A glance at Turkmenistan, whose longtime leader Saparmurat Niyazov died Thursday:
GEOGRAPHY: Turkmenistan stretches from the Caspian Sea on the west to Afghanistan in the east, also bordering Iran, Uzbekistan and Kazakhstan. Its territory is largely sandy desert, with some mountains along the Iranian border. Total area about 488,000 square kilometers (195,000 square miles), roughly the size of California.
PEOPLE: Population 5.1 million. About 75 percent ethnic Turkmen, with significant ethnic Uzbek and Russian populations.
RELIGION: About 90 percent of the population is considered Muslim, primarily Sunni, although it is not clear how many are observant. The government, though secular in principle, has encouraged its official brand of Islam, while allegedly cracking down on other Muslim factions.
POLITICS: Under Niyazov, who was Turkmenistan's last Communist boss and became president after the collapse of the Soviet Union, the country experienced virtual one-man rule. Niyazov cracked down on opposition and independent media, as well as creating an extensive cult of personality that included styling himself as "The Father of All Turkmen" and naming months and the days of the week after him and his family members. Although the constitution calls for the parliament speaker to take over upon the president's death, the State Security Council instead appointed the deputy prime minister an apparent indication of brewing political infighting.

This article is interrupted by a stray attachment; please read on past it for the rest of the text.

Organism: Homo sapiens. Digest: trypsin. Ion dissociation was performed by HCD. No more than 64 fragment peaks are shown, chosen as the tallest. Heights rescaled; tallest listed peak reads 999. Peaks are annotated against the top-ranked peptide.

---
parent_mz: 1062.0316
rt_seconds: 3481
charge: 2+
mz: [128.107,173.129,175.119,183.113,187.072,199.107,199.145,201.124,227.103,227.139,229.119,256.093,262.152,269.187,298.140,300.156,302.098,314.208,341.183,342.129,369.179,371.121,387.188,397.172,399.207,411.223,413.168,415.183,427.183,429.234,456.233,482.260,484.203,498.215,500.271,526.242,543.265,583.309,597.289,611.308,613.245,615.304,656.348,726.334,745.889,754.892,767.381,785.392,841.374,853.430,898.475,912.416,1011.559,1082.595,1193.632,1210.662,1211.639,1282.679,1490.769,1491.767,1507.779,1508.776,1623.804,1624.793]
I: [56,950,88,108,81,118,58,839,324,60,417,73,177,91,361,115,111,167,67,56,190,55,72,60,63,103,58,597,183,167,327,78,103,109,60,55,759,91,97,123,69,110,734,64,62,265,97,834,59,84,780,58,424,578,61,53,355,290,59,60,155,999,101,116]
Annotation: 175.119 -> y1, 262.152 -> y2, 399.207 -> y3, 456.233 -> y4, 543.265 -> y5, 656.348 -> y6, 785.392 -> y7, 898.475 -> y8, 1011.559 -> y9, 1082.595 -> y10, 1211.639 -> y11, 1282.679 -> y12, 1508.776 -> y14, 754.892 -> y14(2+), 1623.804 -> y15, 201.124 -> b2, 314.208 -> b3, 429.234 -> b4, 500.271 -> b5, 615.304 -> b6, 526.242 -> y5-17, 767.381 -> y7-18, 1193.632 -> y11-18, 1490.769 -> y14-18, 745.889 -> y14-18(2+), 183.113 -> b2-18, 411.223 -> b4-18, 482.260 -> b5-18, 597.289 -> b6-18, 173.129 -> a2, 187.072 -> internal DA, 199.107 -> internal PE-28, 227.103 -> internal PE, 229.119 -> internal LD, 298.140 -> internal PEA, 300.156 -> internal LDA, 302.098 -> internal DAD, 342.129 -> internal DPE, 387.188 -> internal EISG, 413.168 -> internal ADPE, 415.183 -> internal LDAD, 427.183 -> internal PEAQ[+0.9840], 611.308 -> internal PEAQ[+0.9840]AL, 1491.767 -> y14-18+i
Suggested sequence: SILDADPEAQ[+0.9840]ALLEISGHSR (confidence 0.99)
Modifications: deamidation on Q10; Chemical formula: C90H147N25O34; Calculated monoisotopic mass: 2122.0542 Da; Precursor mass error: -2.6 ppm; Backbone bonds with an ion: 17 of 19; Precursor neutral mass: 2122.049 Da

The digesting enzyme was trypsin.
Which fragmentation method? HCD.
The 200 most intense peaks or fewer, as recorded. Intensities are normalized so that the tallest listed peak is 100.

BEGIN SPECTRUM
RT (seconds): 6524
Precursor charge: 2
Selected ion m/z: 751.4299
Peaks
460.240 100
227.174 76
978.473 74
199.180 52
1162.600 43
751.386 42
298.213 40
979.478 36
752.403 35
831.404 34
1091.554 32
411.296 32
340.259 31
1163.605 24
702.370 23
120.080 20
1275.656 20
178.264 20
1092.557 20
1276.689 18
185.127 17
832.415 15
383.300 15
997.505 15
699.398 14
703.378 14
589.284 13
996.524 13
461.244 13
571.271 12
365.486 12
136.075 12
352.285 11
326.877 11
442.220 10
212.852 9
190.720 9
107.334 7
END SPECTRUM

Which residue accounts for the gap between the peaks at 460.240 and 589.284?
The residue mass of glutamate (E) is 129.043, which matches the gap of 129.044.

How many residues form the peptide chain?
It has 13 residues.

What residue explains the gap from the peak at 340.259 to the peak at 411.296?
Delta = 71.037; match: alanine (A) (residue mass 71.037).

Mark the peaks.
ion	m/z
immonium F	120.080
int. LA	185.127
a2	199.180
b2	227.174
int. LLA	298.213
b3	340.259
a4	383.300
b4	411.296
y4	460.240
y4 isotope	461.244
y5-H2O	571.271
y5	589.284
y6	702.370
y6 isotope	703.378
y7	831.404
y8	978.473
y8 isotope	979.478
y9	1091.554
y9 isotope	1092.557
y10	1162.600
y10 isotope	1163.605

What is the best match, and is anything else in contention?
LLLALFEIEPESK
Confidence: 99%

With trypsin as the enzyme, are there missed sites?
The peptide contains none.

STRATEGIC INTERESTS: Turkmenistan has enormous natural gas reserves and proven oil reserves of around 300 million barrels. Its border with Afghanistan is highly porous, raising the possibility that Islamists in that country could try to exert influence in the wake of Niyazov's death. Turkmenistan is a member of the Commonwealth of Independent States, a loose grouping former Soviet republics, but declares itself strictly neutral. It has granted overflight permission to the coalition forces in Afghanistan, reports AP.
The co-author of this disaster is the Dutch government, which did not find either strength or desire to save the lives of its citizens who were flying on that plane. The Dutch authorities did not demand Ukraine to comply with international aviation regulations